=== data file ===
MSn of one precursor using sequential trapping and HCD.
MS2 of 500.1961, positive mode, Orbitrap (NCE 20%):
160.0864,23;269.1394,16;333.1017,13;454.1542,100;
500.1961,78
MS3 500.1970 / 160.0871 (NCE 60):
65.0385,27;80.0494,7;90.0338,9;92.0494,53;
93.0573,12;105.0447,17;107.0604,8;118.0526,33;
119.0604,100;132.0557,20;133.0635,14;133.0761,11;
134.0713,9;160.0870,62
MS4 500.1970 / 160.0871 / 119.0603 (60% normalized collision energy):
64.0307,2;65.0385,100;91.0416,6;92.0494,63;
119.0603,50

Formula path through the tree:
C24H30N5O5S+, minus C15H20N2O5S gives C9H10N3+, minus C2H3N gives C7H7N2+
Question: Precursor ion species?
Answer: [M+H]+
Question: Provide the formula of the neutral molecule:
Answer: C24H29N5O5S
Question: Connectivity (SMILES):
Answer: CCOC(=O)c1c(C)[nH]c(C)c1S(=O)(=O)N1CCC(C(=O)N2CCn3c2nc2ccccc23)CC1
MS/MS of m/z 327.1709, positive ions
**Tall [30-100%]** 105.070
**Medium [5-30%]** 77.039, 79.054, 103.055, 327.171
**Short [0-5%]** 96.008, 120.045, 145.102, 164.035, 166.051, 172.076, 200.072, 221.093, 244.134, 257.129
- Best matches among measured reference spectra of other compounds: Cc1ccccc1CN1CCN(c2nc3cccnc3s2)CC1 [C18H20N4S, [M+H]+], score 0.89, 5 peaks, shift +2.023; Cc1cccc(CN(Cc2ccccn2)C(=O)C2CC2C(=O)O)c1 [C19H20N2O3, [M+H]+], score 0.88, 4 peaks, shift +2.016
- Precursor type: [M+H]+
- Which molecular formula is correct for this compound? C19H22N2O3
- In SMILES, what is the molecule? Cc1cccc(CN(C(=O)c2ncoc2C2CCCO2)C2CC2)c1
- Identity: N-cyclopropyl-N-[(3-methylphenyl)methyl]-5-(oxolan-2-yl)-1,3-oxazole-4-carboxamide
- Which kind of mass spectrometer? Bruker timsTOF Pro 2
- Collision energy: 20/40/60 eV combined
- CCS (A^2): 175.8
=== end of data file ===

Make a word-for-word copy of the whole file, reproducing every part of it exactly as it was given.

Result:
MSn of one precursor using sequential trapping and HCD.
MS2 of 500.1961, positive mode, Orbitrap (NCE 20%):
160.0864,23;269.1394,16;333.1017,13;454.1542,100;
500.1961,78
MS3 500.1970 / 160.0871 (NCE 60):
65.0385,27;80.0494,7;90.0338,9;92.0494,53;
93.0573,12;105.0447,17;107.0604,8;118.0526,33;
119.0604,100;132.0557,20;133.0635,14;133.0761,11;
134.0713,9;160.0870,62
MS4 500.1970 / 160.0871 / 119.0603 (60% normalized collision energy):
64.0307,2;65.0385,100;91.0416,6;92.0494,63;
119.0603,50

Formula path through the tree:
C24H30N5O5S+, minus C15H20N2O5S gives C9H10N3+, minus C2H3N gives C7H7N2+
Question: Precursor ion species?
Answer: [M+H]+
Question: Provide the formula of the neutral molecule:
Answer: C24H29N5O5S
Question: Connectivity (SMILES):
Answer: CCOC(=O)c1c(C)[nH]c(C)c1S(=O)(=O)N1CCC(C(=O)N2CCn3c2nc2ccccc23)CC1
MS/MS of m/z 327.1709, positive ions
**Tall [30-100%]** 105.070
**Medium [5-30%]** 77.039, 79.054, 103.055, 327.171
**Short [0-5%]** 96.008, 120.045, 145.102, 164.035, 166.051, 172.076, 200.072, 221.093, 244.134, 257.129
- Best matches among measured reference spectra of other compounds: Cc1ccccc1CN1CCN(c2nc3cccnc3s2)CC1 [C18H20N4S, [M+H]+], score 0.89, 5 peaks, shift +2.023; Cc1cccc(CN(Cc2ccccn2)C(=O)C2CC2C(=O)O)c1 [C19H20N2O3, [M+H]+], score 0.88, 4 peaks, shift +2.016
- Precursor type: [M+H]+
- Which molecular formula is correct for this compound? C19H22N2O3
- In SMILES, what is the molecule? Cc1cccc(CN(C(=O)c2ncoc2C2CCCO2)C2CC2)c1
- Identity: N-cyclopropyl-N-[(3-methylphenyl)methyl]-5-(oxolan-2-yl)-1,3-oxazole-4-carboxamide
- Which kind of mass spectrometer? Bruker timsTOF Pro 2
- Collision energy: 20/40/60 eV combined
- CCS (A^2): 175.8